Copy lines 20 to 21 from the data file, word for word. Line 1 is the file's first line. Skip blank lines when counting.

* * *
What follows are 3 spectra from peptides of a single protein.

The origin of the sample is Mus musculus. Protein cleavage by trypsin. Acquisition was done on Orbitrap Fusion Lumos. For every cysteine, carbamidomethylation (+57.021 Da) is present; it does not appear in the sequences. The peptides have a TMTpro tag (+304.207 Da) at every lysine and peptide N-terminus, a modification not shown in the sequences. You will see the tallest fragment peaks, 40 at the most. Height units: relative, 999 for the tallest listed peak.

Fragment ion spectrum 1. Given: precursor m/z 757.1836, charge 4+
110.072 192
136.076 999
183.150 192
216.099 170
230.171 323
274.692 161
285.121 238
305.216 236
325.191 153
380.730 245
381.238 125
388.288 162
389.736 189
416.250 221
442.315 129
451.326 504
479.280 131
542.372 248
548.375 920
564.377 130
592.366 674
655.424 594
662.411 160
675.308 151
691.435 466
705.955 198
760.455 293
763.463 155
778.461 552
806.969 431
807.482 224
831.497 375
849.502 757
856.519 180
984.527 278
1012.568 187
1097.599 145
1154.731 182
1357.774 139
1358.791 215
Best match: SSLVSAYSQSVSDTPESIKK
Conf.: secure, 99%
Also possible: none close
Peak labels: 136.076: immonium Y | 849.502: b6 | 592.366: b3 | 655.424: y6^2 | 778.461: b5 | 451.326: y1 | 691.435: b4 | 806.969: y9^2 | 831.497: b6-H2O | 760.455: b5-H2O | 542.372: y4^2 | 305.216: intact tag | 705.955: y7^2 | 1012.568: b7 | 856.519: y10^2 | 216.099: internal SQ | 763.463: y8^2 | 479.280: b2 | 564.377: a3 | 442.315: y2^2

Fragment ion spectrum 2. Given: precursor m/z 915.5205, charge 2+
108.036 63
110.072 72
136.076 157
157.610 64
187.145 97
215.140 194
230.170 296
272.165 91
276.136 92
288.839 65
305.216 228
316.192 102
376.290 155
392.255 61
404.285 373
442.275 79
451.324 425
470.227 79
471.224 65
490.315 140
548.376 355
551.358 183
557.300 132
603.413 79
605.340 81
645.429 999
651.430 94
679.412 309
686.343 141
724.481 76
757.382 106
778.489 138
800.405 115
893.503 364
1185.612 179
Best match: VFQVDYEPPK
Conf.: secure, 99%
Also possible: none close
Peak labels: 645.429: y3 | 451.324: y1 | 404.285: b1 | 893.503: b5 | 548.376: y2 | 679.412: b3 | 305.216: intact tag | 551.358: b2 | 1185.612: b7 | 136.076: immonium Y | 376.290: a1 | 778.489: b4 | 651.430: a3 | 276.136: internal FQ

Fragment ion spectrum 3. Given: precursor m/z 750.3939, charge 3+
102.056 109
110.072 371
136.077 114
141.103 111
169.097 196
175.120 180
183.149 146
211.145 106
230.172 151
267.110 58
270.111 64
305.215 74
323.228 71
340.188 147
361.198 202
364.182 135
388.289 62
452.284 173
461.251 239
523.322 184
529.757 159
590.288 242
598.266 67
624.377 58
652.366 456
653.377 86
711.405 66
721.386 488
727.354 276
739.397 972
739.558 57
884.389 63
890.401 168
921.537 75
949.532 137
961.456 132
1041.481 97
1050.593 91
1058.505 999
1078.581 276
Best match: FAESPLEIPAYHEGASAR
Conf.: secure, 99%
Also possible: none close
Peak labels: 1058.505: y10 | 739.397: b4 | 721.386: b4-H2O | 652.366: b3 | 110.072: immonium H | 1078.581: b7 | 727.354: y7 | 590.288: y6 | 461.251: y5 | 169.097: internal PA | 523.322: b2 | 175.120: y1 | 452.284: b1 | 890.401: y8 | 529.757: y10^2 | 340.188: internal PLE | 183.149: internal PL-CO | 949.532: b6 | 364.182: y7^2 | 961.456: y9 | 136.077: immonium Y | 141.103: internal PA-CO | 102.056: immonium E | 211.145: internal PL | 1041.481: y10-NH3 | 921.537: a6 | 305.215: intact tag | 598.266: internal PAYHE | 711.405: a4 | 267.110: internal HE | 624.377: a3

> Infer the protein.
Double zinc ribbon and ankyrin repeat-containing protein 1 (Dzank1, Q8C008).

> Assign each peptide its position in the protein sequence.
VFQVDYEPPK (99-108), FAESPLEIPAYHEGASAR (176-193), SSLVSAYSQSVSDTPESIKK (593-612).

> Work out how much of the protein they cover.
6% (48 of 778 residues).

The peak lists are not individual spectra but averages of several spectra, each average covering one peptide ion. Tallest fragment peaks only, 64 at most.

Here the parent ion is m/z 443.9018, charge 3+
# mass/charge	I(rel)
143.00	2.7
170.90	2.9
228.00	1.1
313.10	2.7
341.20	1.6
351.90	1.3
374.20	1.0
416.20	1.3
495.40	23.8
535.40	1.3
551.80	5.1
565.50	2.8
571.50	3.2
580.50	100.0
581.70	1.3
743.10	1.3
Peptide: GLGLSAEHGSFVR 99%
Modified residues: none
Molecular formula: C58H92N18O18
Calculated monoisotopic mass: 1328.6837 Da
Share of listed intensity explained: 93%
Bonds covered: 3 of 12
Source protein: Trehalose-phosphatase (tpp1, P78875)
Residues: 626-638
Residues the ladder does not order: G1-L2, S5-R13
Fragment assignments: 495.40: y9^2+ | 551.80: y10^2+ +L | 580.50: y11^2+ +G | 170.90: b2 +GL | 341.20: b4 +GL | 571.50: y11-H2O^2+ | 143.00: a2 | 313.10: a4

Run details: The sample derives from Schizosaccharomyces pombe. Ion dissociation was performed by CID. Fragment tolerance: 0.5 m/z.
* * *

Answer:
479.280 131
542.372 248